Monday, 28 July 2014

SORT in COBOL | COBOL SORT | COBOL Internal Sort | SORT


SORT IN COBOL
COBOL SORT 

In today’s tutorial, you’ll learn COBOL SORT. You’ll discover how to use the SORT verb to sort a sequential file in ascending or descending order. You learn how to use an INPUT PROCEDURE to filter or modify the records presented for sorting and how to use an OUTPUT PROCEDURE to process the sorted records instead of sending them directly to an output file. So, lets quickly jump on to the tutorial.

What is SORT?


The term SORT is used for a process that organizing file data into a specific sequence (i.e. ascending or descending) based on business requirements. 

In legacy applications, there is two sorting technique:  
  • INTERNAL SORT:   In internal sort, COBOL SORT VERB is used to sort file data.
  • EXTERNAL SORT: In external sort, external utilities such as JCL SORT, DB2 utility are used to sort file data, before it is feed into the COBOL program.


COBOL SORT
External SORT Utility

The SORT utility is completely different from, or external to the COBOL program and would be executed first if records needed to be in a sequence other than the sequence in which they were created. For an external utility, one has to just specify the key fields to sort on. As an alternative, COBOL has the SORT verb, which can make it very useful as a part of a COBOL program.

What is COBOL SORT?


COBOL provides very easy and efficient sorting methods for sorting data. The COBOL SORT verb is primarily used to sort sequential file data into a specific sequence for updating, answering inquiries, or generating reports.

You’re not required to write your own programs to sort the data in the desired sequence. With a simple COBOL SORT statement, you can sort the data in a file. You may even sort the data file in place. That is, you can take a file, sort it, and not create a separate output file.

Each sort in your program uses a Sort Work File, which contains the records as they are sorted by the system. You must declare these files in your program with a Select statement, like any other file. File organization and access modes are not specified for the file. However, you must select a unique filename.

COBOL SORT FORMAT:


The syntax for the simple SORT is given below. This version of SORT takes the records in the file name file, sorts them on the work-file (file-name-2) key or keys, and writes the sorted records to the Output file (i.e. file-name-3).

SORT in COBOL
COBOL SORT Syntax

 ASCENDING or DESCENDING KEY


The programmer must specify whether the key field is to be an ASCENDING KEY or a DESCENDING KEY, depending on which sequence is required:
  • ASCENDING: From lowest to highest.
  • DESCENDING: From highest to lowest. 

SEQUENCING RECORDS WITH MORE THAN ONE SORT KEY


The SORT verb may be used to sequence records with more than one key field. Suppose that we wish to sort a payroll file so that it is in ascending alphabetic sequence by name, within each level, for each office.

The following is a SORT statement that sorts records into ascending alphabetic NAME sequence within LEVEL-NO within OFFICE-NO:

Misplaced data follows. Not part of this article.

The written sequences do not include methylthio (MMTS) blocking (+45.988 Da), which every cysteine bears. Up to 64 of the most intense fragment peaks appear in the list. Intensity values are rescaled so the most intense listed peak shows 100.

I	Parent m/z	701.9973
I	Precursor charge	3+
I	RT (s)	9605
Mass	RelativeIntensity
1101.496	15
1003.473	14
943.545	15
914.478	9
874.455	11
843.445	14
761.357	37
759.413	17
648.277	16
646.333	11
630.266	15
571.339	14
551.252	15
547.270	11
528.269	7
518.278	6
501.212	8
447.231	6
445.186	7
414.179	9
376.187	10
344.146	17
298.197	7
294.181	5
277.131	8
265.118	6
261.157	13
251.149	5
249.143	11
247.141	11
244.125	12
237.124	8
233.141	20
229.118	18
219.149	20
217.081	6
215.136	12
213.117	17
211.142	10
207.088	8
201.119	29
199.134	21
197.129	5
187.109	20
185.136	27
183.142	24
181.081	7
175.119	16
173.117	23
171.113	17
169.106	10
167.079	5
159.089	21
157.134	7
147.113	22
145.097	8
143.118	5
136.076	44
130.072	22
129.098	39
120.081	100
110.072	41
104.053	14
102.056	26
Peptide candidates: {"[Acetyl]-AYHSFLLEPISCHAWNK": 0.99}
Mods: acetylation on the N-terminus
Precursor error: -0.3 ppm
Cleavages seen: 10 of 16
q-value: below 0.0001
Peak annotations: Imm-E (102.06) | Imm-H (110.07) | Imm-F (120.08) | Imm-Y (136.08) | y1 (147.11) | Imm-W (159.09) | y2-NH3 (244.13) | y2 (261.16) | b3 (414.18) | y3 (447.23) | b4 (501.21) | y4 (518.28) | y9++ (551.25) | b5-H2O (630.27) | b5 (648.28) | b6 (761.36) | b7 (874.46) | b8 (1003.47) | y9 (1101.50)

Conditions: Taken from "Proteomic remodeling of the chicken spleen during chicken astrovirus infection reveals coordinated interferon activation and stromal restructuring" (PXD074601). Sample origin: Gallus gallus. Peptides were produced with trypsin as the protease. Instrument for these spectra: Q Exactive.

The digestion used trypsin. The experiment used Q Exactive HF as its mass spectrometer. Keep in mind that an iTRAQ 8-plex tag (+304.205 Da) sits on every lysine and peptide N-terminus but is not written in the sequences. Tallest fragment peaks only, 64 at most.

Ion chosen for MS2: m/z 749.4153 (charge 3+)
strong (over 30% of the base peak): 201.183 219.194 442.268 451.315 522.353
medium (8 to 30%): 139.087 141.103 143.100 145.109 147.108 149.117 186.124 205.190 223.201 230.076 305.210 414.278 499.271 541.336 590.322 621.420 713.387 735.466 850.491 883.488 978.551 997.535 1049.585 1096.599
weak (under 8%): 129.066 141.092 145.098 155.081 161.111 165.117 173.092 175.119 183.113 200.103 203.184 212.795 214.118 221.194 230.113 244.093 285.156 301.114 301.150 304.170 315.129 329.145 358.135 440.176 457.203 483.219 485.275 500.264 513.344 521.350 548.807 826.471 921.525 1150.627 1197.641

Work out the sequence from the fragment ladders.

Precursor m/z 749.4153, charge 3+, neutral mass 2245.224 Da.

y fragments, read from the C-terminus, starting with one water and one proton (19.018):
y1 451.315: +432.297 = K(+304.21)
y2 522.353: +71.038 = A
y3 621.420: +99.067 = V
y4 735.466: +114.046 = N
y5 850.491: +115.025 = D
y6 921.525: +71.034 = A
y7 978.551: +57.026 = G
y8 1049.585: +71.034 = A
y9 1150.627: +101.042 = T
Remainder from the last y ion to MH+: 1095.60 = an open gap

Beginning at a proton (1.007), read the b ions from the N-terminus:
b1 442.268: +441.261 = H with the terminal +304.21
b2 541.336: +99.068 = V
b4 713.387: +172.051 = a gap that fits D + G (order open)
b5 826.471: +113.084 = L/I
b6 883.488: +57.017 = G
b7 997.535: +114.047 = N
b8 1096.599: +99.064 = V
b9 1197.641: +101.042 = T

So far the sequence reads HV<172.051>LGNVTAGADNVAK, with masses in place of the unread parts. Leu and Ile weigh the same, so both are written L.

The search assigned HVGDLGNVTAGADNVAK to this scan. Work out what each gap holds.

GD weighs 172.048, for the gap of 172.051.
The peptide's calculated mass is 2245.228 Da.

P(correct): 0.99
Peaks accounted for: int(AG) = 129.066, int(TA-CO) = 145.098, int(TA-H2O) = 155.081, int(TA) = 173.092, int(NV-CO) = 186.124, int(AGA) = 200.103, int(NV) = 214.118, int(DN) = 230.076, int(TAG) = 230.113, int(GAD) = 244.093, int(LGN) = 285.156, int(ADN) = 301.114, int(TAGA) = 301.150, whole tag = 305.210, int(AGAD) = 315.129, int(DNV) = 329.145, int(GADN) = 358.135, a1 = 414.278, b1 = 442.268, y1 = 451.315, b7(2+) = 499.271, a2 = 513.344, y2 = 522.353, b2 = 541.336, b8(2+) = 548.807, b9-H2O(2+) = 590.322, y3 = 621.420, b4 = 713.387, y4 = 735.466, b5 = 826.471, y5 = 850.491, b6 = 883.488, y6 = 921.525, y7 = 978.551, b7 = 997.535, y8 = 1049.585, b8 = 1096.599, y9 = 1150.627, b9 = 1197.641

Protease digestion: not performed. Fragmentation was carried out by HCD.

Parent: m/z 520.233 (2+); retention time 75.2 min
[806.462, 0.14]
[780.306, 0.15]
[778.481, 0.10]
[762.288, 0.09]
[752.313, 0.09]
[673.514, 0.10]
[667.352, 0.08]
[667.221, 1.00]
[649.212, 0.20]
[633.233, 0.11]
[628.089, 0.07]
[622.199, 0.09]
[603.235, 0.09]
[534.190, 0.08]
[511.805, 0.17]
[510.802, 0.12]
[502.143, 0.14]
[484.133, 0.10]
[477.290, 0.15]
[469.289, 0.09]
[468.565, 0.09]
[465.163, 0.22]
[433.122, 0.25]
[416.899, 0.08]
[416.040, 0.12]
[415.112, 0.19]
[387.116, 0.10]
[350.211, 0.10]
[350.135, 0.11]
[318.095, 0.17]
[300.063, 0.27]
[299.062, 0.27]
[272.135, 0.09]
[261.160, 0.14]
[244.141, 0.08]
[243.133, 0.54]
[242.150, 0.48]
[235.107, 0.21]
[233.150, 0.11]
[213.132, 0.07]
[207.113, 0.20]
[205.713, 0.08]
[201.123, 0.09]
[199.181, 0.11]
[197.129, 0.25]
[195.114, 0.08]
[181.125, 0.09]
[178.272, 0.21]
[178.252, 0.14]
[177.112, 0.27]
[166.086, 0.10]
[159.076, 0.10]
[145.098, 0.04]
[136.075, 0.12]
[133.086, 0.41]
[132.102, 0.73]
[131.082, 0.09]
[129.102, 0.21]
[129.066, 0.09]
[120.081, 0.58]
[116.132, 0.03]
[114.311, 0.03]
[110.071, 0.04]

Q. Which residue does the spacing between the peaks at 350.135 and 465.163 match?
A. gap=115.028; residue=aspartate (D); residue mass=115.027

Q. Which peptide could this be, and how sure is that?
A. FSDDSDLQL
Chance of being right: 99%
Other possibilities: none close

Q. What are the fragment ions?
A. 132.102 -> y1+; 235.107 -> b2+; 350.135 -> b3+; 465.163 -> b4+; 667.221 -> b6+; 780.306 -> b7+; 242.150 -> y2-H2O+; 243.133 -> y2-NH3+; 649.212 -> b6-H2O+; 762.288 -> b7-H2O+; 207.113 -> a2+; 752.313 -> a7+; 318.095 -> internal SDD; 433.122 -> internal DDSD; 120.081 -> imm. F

SORT SORT-FILE
      ON ASCENDING KEY OFFICE-NO
      ON ASCENDING KEY LEVEL-NO
      ON ASCENDING KEY NAME
         USING PAYROLL-FILE-IN
         GIVING SORTED-PAYROLL-FILE-OUT

Because all key fields are independent, some key fields can be sorted in the ASCENDING sequence and others in the DESCENDING sequence. Note too that the words ON and KEY were not underlined in the instruction format, which means that they are optional words. If all key fields are to be sorted in ascending sequence, as in the preceding, we can condense the coding by using the phrase ON ASCENDING KEY only once. For example:

SORT SORT-FILE
      ON ASCENDING KEY MAJOR-KEY
                       INTERMEDIATE-KEY
                       MINOR-KEY
      .
      .
      .

What if two or more records have the same value in the SORT field (e.g., DEPT 01 is in two or more records)? With the most current version of COBOL, you can request the computer to put such records into the sort file in the same order that they appeared in the original input file. We add the WITH DUPLICATES IN ORDER clause to accomplish this:

SORT ...
      ON ASCENDING KEY ...
      WITH DUPLICATES IN ORDER
           USING ...
           GIVING ...

COBOL SORT PROGRAM Example :

SORT IN COBOL SAMPLE PROGRAM
COBOL SORT


Top Interview Questions.

  • What happens to the Sort Work File when the Sort is finished?
  • On most systems, the Sort Work File is automatically deleted after the processing associated with the Sort statement is complete.

  • I need to manipulate some fields for the Sort. Should I modify them in the Input Procedure or in the Output Procedure?
  • If any of the fields you are modifying are used as Sort Keys, you should modify them in the Input Procedure. Remember that records are not sorted as they go into the Input Procedure, so modifying the Sort Key will not adversely affect the Sort.

  • I noticed that in the examples, there were no performs outside of the Input and Output Procedures. Am I restricted in what may be performed?
  • Only slightly. You may not execute another Sort statement within an Input or Output Procedure. Also, you may not execute a Return within an Input Procedure, and you may not execute a Release in an Output Procedure. Otherwise, you are free to code any kind of statement or logic you desire. Just remember that the Input and Output Procedures are performed only once per sort.

  • I’m still a little unclear. Which file is actually sorted? Is it the input file?
  • No, it’s not the input file. The Sort Work File is the one that is sorted, which explains why you can manipulate data before the sort, using an Input Procedure. Using a Sort Work File also ensures that records returned from the Sort in the Output Procedure are in the sorted sequence.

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